Tag:scholarly communication

After serving as editor-in-chief of an Elsevier journal for over seven years, Lajos Balogh decided to channel his publishing knowledge to a new endeavor. He and a group of fellow editors started a publishing organization and journal of their own.

Once a scholar finds your open access journal, what can you do to encourage them to come back? Here are four ways to get scholars to frequent your OA journal website with examples from Scholastica's publishing platform.

Metadata 2020's chief coordinator Laura Paglione discusses how the initiative got started and the stakeholders involved. The goal of Metadata 2020 is to understand how metadata is being used throughout the research lifecycle and to develop recommendations for improvement.

We caught up with PubMed Central (PMC) Program Manager Kathryn Funk to get answers to some of the most common questions that we hear from journal publishers about PubMed and the related literature databases at the National Library of Medicine (NLM), MEDLINE and PMC.

When Bond University decided to adopt a different research management system, Scholarly Publications & Copyright Manager Antoinette Cass realized they would need a new place to host Bond's open access journals. In this interview she and Publications Officer Doreen Taylor discuss why they chose to migrate the journals to Scholastica's publishing platform and what the transition was like.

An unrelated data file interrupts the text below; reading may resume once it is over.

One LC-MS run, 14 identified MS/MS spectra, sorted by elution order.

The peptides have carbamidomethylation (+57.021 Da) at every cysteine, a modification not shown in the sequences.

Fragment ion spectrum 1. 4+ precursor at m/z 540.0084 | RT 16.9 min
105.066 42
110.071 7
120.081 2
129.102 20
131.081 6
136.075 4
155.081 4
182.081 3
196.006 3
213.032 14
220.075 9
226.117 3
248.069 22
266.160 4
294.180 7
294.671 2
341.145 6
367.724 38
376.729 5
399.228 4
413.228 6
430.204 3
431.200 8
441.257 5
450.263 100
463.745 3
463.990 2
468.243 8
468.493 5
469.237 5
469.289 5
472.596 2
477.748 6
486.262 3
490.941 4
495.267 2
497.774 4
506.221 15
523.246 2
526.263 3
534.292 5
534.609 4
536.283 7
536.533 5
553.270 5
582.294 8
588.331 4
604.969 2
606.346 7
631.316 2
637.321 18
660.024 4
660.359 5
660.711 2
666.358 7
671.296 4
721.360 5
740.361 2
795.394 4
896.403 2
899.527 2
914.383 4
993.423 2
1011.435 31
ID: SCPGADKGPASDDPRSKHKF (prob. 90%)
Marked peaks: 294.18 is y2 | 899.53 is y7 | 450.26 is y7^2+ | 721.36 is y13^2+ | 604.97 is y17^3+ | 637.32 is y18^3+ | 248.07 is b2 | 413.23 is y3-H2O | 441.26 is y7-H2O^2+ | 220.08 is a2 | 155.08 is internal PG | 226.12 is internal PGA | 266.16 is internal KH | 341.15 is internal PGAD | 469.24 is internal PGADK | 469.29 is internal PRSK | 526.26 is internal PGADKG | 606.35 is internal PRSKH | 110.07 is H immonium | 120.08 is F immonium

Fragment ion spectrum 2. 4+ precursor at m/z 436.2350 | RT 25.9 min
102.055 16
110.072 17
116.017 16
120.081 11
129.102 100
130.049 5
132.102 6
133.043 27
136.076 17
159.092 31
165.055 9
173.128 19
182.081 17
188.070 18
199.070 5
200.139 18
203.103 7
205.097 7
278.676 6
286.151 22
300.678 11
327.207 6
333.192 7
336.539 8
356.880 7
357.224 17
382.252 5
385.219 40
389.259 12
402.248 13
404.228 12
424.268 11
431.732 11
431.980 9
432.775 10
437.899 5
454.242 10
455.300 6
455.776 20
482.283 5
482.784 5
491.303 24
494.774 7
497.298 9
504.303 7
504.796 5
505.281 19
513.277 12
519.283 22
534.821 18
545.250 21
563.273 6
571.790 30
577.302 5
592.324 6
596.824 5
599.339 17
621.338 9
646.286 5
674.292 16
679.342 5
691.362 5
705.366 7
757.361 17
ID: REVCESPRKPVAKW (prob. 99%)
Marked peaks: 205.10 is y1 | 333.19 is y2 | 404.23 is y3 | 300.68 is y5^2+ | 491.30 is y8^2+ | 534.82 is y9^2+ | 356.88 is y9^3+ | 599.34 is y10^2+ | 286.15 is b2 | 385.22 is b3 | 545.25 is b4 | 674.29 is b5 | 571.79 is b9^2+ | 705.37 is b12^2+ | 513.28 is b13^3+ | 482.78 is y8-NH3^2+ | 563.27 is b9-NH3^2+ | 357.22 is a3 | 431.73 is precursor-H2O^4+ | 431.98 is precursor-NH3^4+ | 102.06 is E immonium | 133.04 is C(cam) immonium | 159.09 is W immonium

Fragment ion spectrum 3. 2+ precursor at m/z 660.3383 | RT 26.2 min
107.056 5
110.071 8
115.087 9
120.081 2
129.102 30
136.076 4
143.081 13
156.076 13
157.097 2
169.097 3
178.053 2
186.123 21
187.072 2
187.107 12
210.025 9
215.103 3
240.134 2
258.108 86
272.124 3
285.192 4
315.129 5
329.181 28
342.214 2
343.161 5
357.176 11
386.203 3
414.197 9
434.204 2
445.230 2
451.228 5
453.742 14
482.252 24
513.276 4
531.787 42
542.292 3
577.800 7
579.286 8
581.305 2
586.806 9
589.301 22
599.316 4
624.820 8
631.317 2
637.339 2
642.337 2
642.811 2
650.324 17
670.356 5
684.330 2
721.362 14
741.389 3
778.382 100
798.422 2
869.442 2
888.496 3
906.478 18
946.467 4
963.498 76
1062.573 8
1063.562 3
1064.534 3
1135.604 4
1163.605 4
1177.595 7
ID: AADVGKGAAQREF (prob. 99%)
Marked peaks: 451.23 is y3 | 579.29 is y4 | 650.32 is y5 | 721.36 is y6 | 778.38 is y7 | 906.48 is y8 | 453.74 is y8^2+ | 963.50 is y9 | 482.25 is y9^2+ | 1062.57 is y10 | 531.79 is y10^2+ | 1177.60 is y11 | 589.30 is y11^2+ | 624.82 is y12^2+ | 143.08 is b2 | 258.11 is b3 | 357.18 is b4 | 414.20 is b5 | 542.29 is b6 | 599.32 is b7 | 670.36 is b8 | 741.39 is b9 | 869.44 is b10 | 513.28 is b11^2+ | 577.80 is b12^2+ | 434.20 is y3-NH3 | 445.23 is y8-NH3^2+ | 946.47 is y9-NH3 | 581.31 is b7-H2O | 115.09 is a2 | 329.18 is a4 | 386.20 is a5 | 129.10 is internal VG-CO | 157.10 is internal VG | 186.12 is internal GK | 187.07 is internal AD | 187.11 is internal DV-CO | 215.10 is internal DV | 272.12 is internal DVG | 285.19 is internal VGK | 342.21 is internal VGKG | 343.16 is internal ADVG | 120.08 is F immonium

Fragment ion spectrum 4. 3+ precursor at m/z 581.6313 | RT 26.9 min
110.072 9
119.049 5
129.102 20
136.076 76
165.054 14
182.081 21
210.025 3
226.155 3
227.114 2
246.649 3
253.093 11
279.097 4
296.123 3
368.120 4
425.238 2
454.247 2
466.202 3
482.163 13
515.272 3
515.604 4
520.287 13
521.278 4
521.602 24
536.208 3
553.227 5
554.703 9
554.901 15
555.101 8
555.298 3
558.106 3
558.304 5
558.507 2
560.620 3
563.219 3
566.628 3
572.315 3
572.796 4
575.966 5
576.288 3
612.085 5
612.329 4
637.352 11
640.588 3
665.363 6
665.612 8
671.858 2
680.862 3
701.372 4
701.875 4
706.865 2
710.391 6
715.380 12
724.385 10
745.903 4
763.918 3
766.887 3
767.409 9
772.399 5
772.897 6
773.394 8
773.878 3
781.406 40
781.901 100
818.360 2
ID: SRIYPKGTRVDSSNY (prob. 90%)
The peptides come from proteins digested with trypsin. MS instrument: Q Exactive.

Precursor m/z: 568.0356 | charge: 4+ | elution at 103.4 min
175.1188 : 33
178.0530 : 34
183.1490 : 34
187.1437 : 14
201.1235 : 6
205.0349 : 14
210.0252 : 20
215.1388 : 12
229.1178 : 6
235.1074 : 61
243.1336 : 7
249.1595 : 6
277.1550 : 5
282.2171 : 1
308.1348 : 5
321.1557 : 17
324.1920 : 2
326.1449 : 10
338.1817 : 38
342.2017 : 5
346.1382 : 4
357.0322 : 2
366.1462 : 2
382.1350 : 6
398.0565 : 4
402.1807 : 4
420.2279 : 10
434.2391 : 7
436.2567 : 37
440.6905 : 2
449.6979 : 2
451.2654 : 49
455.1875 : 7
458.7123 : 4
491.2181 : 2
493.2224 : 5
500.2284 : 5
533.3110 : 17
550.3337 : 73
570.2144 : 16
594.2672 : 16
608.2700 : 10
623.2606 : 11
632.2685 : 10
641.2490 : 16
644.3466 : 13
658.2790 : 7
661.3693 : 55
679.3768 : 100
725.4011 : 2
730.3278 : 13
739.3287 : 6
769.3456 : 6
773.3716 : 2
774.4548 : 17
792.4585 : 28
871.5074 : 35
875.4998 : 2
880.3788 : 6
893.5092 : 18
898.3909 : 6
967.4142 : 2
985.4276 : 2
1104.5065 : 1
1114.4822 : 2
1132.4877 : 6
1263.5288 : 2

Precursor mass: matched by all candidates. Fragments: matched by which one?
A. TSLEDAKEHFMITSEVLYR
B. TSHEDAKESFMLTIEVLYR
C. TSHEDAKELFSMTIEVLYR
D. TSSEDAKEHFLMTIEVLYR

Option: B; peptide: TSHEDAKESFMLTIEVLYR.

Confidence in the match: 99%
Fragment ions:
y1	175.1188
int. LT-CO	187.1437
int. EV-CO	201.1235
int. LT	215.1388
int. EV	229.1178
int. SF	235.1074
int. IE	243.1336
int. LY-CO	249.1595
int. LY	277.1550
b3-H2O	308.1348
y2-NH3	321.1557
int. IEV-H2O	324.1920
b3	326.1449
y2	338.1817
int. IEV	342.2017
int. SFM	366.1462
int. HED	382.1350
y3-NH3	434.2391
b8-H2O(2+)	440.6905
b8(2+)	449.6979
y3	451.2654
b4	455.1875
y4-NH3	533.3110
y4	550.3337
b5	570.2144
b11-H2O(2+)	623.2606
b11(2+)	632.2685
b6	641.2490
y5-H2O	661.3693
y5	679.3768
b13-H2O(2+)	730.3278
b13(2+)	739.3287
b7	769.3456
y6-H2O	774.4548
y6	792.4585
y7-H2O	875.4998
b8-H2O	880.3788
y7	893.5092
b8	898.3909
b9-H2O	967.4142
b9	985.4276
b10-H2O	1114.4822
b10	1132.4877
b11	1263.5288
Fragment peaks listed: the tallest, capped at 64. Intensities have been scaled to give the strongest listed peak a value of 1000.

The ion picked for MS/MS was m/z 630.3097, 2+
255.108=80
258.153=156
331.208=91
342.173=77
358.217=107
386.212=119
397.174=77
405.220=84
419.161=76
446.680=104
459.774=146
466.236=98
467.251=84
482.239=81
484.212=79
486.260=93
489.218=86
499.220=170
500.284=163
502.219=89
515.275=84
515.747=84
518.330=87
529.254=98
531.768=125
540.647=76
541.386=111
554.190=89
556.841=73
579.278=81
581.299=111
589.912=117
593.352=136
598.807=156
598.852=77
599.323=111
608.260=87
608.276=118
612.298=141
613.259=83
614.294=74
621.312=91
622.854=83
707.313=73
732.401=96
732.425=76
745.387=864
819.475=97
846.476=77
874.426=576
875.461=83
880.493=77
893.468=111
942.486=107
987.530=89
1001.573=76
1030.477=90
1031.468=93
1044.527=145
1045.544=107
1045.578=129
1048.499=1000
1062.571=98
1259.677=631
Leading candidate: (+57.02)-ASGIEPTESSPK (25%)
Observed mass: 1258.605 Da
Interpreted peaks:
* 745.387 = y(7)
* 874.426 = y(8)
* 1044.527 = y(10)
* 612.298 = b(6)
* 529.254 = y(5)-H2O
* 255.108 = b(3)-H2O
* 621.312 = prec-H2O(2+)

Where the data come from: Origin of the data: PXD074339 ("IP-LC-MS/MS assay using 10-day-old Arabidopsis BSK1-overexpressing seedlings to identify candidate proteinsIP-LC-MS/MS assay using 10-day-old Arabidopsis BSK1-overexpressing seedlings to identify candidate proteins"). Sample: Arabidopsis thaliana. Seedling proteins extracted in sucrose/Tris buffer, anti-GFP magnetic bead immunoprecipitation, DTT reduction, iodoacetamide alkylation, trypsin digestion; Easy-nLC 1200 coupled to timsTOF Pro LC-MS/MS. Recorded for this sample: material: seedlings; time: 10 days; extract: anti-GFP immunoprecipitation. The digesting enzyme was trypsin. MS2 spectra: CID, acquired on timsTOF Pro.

Adding a custom page to your Scholastica journal website template is easy, and it's free! In this post, we overview examples of effective custom journal website pages and how to add a custom page to your Scholastica journal website template.

Many law reviews are yet to explore all the possibilities of online publishing, and they're missing out on opportunities to better serve authors and readers as a result. Here are three key areas of digital publishing that every law review should prioritize.

Journal publishers that want their articles to show up in relevant abstracting and indexing databases must submit article information to them in machine-readable formats. If you only publish journal articles in human-readable formats, like PDFs, you're likely missing out on valuable indexing opportunities.

At Scholastica, we're building out our open access publishing platform to make it easier for journal publishers to reach their indexing goals. We're producing machine-readable XML files for all articles published using our platform and introducing automated article deposits for major indexes.

While you can't guarantee that your journal will receive top-notch reviewer comments all of the time, there are some steps your editorial team can take to improve reviewer comment quality.